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Refocus: the Films of Preston Sturges$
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Jeff Jaeckle and Sarah Kozloff

Print publication date: 2015

Print ISBN-13: 9781474406550

Published to Edinburgh Scholarship Online: May 2017

DOI: 10.3366/edinburgh/9781474406550.001.0001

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Preston Sturges, Sullivan’s Travels, and Film Authorship in Hollywood, 1941

Preston Sturges, Sullivan’s Travels, and Film Authorship in Hollywood, 1941

(p.46) Chapter 2 Preston Sturges, Sullivan’s Travels, and Film Authorship in Hollywood, 1941
Refocus: the Films of Preston Sturges

Virginia Wright Wexman

Edinburgh University Press

This chapter conducts a reading of Preston Sturges’s 1941 film Sullivan’s Travels that focuses on its discourses about film authorship. While the auteurism that drives much film criticism today routinely approaches directors as authors, in 1941 the case for directors had yet to be made in unequivocal terms. Drawing on archival materials housed at UCLA, including unproduced scripts and correspondence, the chapter argues that Sturges used the vehicle of Sullivan’s Travels to argue that neither producers nor stars like Veronica Lake can be taken seriously as authors. However, the film remains ambivalent about the rival claims to authorship mounted by screenwriters and directors. The reasons that lay behind this ambivalence arose from Sturges’s belief that, while screenwriters were the most important authors, directors were the ones who held the power in Hollywood.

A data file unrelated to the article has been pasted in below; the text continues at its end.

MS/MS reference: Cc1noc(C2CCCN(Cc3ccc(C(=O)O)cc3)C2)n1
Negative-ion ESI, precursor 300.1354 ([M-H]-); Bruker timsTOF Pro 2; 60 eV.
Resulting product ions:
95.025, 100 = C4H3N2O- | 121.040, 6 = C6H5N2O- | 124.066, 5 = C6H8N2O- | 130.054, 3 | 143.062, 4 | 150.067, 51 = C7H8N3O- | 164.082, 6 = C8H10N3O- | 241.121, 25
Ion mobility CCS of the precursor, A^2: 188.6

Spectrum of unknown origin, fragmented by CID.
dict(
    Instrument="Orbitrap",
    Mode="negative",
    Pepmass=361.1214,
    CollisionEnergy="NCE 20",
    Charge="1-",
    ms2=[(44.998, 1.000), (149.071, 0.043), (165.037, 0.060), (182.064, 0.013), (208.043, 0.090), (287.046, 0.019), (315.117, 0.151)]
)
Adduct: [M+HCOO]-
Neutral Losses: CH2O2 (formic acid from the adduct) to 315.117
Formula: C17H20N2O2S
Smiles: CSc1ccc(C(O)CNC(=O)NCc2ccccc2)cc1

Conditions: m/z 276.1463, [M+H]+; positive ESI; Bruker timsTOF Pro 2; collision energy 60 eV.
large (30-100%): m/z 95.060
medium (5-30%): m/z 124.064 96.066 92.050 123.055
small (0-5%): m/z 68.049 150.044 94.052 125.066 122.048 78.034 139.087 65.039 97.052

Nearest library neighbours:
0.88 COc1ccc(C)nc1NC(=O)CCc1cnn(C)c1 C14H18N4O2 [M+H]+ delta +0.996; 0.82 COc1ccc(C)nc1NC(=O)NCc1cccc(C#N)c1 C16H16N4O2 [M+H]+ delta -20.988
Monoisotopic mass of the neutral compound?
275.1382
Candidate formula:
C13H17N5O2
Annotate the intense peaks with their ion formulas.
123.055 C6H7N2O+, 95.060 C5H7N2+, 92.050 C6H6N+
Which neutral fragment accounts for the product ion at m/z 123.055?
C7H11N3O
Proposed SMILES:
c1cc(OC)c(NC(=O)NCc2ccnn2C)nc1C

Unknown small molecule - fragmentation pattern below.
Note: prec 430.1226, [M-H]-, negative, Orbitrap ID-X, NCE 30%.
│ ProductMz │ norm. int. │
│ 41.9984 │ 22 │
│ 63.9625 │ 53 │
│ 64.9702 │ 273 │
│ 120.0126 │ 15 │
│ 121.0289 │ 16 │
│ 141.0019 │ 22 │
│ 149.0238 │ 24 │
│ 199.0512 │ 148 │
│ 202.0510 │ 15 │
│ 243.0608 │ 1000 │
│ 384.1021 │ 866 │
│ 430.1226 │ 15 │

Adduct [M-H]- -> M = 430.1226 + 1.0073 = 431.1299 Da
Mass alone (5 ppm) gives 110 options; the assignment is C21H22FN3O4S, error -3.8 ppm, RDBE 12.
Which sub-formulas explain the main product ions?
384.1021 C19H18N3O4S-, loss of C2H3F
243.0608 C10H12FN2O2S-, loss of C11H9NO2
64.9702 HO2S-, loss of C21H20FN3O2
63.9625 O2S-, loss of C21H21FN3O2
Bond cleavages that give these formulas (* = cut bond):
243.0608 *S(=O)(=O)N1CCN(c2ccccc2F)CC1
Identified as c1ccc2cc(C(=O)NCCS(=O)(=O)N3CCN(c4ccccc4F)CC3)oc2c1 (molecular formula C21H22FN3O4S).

Keywords:   Preston Sturges, Sullivan’s Travels, screenwriters, directors, producers, movie stars, Veronica Lake, authorship, auteurism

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